Flash Gordon (Blu-Ray)
September 1, 2010
Starring: Sam J. Jones, Melody Anderson, Max von Sydow, Topol, Ornella Muti, Timothy Dalton, Brian Blessed, Peter Wyngarde, Mariangela Melato, John Osborne, Richard O'Brien, John Hallam, Philip Stone, Suzanne Danielle, William Hootkins,
There are certain films that mean a lot to me, and I’ll buy them on any format, no matter whether the visual or sound quality is any better or not, or whether there are any additional features or not. I have to have them.
Ghostbusters (1986) is one such film. I bought that on DVD before I had a DVD player when I imported it from the USA. It was my first Blu-Ray purchase and even bought a Laserdisc player all those years ago just because of it.
Flash Gordon (1980) is another of those films. I already own two different DVD versions and the Laserdisc version. Its release on Blu-Ray was circled in my diary (or at least it would have been had I owned a diary, but you get the idea). Flash Gordon and I go way back, back to a time when I still believed in Father Christmas. I first saw Flash Gordon one Christmas Eve on my black and white portable (if only I knew the spectacle of colour that I was missing) while I was looking out of my bedroom window to see if Father Christmas was coming. This must have been around 1985, and to this day Flash Gordon brings back memories of my childhood and makes me feel like no other film does.
I have even met both of the film’s leads, Sam J. Jones and Melody Anderson. They’re both very nice people, and were more than happy to talk for far longer than any normal person would have been comfortable with. Meeting them in person only helped my opinion of the film, and allowed me to slip further under its spell.
So what is it about Flash Gordon that makes it such a classic of modern cinema, when many critics would (and have) simply dismiss it as hokum?
Firstly, the film is unashamedly camp. Ranging from the garish colours that dominate the picture, to Flash Gordon’s tiny leather trunks that he wears when he’s being executed (naturally, when going to your death a little pear of black leather trunks would be more than adequate, no?). Then of course there’s the music. How could we possibly review this film without mentioning the soundtrack? When you want portray an image of camp in your film, there’s really only one band to pull that off – Queen, fronted by the most outlandishly camp lead singer in history. Queen’s soundtrack is quite simply breathtaking, both as a soundtrack as an album in its own right. It’s also something I own, but that didn’t stop me getting the Flash Gordon Special Tin Edition on Blu-Ray, that comes with the Queen Soundtrack again.
Had to be done.
Once we’ve gotten over the camp nature of Flash Gordon – and I’m not quite sure we have yet – you have to move onto the scenery chewing nature of its cast. Topol, perhaps best known for his role in Fiddler on the Roof (1971), gets the ham going early in the film by pointing dramatically and declaring in his best Shakespearian voice ‘It’s an Attack!’ – but of course that’s not the hammiest line in the film – it’s not even close.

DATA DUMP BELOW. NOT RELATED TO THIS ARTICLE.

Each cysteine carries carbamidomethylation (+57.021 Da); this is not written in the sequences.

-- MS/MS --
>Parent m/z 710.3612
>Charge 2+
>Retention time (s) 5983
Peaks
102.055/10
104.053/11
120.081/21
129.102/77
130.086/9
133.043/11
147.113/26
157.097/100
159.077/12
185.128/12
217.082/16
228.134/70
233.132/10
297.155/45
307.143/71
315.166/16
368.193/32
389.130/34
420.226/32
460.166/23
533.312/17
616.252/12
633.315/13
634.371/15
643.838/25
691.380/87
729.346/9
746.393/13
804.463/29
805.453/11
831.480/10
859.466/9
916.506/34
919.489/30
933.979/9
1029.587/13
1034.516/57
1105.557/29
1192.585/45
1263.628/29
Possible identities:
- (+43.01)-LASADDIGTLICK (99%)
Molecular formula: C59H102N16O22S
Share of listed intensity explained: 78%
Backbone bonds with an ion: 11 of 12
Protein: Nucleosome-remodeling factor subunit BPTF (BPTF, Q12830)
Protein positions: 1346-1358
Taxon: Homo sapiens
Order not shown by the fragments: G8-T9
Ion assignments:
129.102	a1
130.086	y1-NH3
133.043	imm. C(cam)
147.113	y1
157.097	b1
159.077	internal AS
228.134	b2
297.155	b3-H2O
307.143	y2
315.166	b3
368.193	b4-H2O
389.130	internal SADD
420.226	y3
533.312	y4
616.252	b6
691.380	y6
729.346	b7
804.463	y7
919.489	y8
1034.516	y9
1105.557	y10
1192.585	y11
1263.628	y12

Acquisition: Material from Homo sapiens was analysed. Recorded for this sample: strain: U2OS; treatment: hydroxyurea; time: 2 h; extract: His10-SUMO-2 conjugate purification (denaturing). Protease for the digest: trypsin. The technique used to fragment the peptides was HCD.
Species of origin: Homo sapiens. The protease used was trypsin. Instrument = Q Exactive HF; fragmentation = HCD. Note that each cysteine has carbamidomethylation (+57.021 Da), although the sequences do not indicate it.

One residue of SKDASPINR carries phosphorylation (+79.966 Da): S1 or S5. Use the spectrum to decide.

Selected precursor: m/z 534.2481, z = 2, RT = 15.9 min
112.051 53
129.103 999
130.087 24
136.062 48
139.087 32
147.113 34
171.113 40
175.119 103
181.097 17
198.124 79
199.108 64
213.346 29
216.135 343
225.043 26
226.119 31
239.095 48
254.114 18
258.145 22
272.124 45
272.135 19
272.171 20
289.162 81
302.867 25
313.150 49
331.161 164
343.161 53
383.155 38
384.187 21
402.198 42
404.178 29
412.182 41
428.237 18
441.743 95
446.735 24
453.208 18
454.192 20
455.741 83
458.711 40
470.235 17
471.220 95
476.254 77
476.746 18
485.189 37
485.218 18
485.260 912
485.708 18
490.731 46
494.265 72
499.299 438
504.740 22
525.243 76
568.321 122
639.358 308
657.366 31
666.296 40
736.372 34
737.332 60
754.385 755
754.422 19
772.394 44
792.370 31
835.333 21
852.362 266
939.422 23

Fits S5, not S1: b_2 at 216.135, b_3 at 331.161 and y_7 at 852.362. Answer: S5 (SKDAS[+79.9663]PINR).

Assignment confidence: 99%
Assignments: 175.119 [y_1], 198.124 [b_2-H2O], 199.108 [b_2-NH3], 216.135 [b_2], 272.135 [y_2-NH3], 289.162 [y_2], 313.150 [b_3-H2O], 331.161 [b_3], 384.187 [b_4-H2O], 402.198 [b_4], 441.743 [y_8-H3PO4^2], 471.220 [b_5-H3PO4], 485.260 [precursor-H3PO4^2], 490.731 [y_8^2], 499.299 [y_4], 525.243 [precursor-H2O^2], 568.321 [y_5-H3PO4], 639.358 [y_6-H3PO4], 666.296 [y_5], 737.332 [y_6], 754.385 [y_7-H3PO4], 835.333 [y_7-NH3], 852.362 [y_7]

Helping Topol devour the garishly fabulous sets are such acting luminaries as Max von Sydow as Ming the Merciless. Max was born to play Ming as even looks like the character before the costume and make-up have been applied. His finest point in the film is probably during the wedding scene with Dale Arden (Melody Anderson), when he’s asked if he’ll take Dale to be his mistress of the hour, before replying ‘of the hour, yes’.
We should also mention, as it sometimes gets lost amid all of the colour, music and ham, that former James Bond actor Timothy Dalton is also present, playing Prince Barin. Another Shakespearean actor, Dalton delivers his aggressive lines with real vigour, referring to Princess Aurora (Ornella Muti) as a ‘lying bitch’ and ordering the operatives in Ming’s palace to ‘Freeze yer bloody bastards!’.
Now don’t panic, every fan of Flash Gordon knows there’s only one winner in terms of most over the top performance in this film. That prize goes to Brian Blessed in the role of Vultan. Blessed delivers his lines with the subtlety of a train crashing through the window of Mothercare, screaming classic lines of dialogue such as ‘Gordon’s Alive???’, and of course ‘DIIIIIVE!!!’.
The film is unashamed escapism, and allows you to remember what it was like when you were a child and the plot of a film was secondary to how many space battles it had, how many aliens were in it and how many times the bad guys thought they’d killed the hero.
Flash Gordon is a triumph of cinema, and one that could never be repeated or bettered – so don’t even try Hollywood, you have been warned.
Sadly the film hasn’t received 100% from me (as it would normally have done) due to the special features. All that exists on the Blu-Ray is an old interview with Director Mike Hodges, and a commentary from him. This film could have had so much more, such as old poster art, interviews with the cast, deleted scenes (oh how I’d have loved that) and maybe even an old episode of the original series of Flash Gordon?
There’s a lot they could have done, but didn’t. Despite that, this is Flash Gordon on Blu-Ray – get it now.